Seeing a show at Mount Baker Theatre (MBT) feels like a once-in-a-lifetime experience. But with over 400 events spread between the building’s three public spaces during each 365-day year, every “timeless” environment is in fact constantly changing.
Who at MBT turns the Main Stage from a full production of Evil Dead the Musical with a semi-truck of sets and a fake blood splatter zone in the first five rows…into a full performance of the Whatcom Symphony Orchestra about 16 hours later? The hard work and talent of hundreds of skilled trades people and crew who work tirelessly behind the scenes—most of whom the audience will never see.
Although the number of crew needed varies depending on the scale of each production, it’s a lot more than you might think. Let’s meet them.
Production Stage and Event Managers
A stage manager juggles it all on the fly, making sure that the audience only sees the smooth, magical theatrical production. Most shows travel with their own stage manager who then communicates with MBT Event Managers to make sure every aspect of the show meets a high standard of quality before “curtain.”
Carpenters, Electricians and Riggers
For a typical traveling show, such as a Broadway show passing through MBT, about 60 local Stage Crew including carpenters, electricians and riggers are hired by MBT to work with the six to twelve professionals traveling in the Road Crew. They arrive early in the morning on the day of the show to start the “load in” process. Together they mark out the floor, unload and install the semi-trucks full of rigging, stage lighting, set walls and backdrops, and flooring unique to each show.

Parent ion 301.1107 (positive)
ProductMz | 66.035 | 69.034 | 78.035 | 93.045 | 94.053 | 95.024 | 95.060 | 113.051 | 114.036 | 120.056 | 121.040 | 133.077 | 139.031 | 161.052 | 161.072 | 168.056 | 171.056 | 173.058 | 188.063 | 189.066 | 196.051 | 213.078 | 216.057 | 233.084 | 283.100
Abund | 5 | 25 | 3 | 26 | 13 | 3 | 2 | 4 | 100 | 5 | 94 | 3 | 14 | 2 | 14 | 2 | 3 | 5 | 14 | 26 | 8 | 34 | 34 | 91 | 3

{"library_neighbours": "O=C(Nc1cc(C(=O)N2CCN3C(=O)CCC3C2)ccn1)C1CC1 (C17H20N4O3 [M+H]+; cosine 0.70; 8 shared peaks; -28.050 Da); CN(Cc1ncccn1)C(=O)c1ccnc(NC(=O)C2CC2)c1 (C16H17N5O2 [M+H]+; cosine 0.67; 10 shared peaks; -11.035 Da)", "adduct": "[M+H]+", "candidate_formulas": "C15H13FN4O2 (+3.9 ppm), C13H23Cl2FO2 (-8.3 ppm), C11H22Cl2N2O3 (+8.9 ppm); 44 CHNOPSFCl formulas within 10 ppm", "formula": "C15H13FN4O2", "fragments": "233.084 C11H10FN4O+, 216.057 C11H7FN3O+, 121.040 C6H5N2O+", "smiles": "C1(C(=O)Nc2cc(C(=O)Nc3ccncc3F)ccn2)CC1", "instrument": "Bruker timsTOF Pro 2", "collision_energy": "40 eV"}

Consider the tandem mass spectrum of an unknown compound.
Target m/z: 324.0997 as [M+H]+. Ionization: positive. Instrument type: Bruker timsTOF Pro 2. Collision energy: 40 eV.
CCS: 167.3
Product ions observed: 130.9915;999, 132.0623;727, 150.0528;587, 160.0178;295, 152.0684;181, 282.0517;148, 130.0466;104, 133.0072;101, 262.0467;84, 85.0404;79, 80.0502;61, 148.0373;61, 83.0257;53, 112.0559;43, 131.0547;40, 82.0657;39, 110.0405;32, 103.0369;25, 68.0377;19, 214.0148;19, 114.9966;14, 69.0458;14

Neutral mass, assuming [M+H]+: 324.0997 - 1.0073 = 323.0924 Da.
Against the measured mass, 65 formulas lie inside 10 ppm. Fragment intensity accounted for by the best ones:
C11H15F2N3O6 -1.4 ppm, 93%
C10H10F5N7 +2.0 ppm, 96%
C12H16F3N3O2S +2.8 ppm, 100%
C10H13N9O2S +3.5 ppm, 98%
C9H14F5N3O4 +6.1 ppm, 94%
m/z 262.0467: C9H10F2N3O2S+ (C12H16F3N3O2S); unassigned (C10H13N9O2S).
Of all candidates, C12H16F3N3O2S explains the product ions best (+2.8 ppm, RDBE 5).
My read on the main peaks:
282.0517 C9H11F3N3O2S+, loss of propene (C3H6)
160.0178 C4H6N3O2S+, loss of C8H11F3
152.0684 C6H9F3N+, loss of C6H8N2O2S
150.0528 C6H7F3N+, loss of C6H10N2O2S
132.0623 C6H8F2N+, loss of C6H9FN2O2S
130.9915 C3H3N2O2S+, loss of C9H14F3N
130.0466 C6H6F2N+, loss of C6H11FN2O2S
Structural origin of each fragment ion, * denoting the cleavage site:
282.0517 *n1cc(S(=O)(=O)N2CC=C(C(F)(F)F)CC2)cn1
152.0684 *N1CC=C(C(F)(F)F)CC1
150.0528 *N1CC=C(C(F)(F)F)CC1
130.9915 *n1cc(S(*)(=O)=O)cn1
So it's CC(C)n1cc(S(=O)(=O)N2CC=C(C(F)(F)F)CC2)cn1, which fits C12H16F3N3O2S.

Carpenters are stagehands that check and make modifications if needed to ensure that the traveling sets and other moving parts of a show work properly in the space.
Theater electricians include the lighting supervisor, master electrician, deck electrician, light board operator, moving light programmer and followspot operator, as well as basic electricians. Each has separate responsibilities but they all work together to pull off the show.
“We have a list of about 300 crew that live and work between Bellingham and Seattle that we can call to work on a show. They all also work at other theaters as well so not everyone is available,” explains MBT’s Facilities Director, Jim Zoehrer. “The number we hire depends on how large the show is. I exhaust my local people first before calling Seattle.”
Many are so experienced that they can do their work with little supervision and the crew works together like a well-oiled machine. By the lunch break, two-thirds of the local crew depart, returning later after the show is over to help break down or “load out.” The remaining third, called the Show Crew continue the load in process throughout the day.
Around 10:00 p.m., the morning Load In Crew returns during the show’s finale to become the Load Out Crew. “The last things to be unpacked are the first to be packed up again. We disassemble in the reverse order that we used for set up so that the trucks can be packed up again two trucks at a time,” explains Zoehrer. “That all happens within two to four hours after the show ends depending on the complexity of the show.”
The Load Out Crew will return MBT to a show-ready state, with lighting and sound in place for the next performance. Some members of local crews will work a total of 15 hours in a single day.
Lighting and Sound Technicians and Property Masters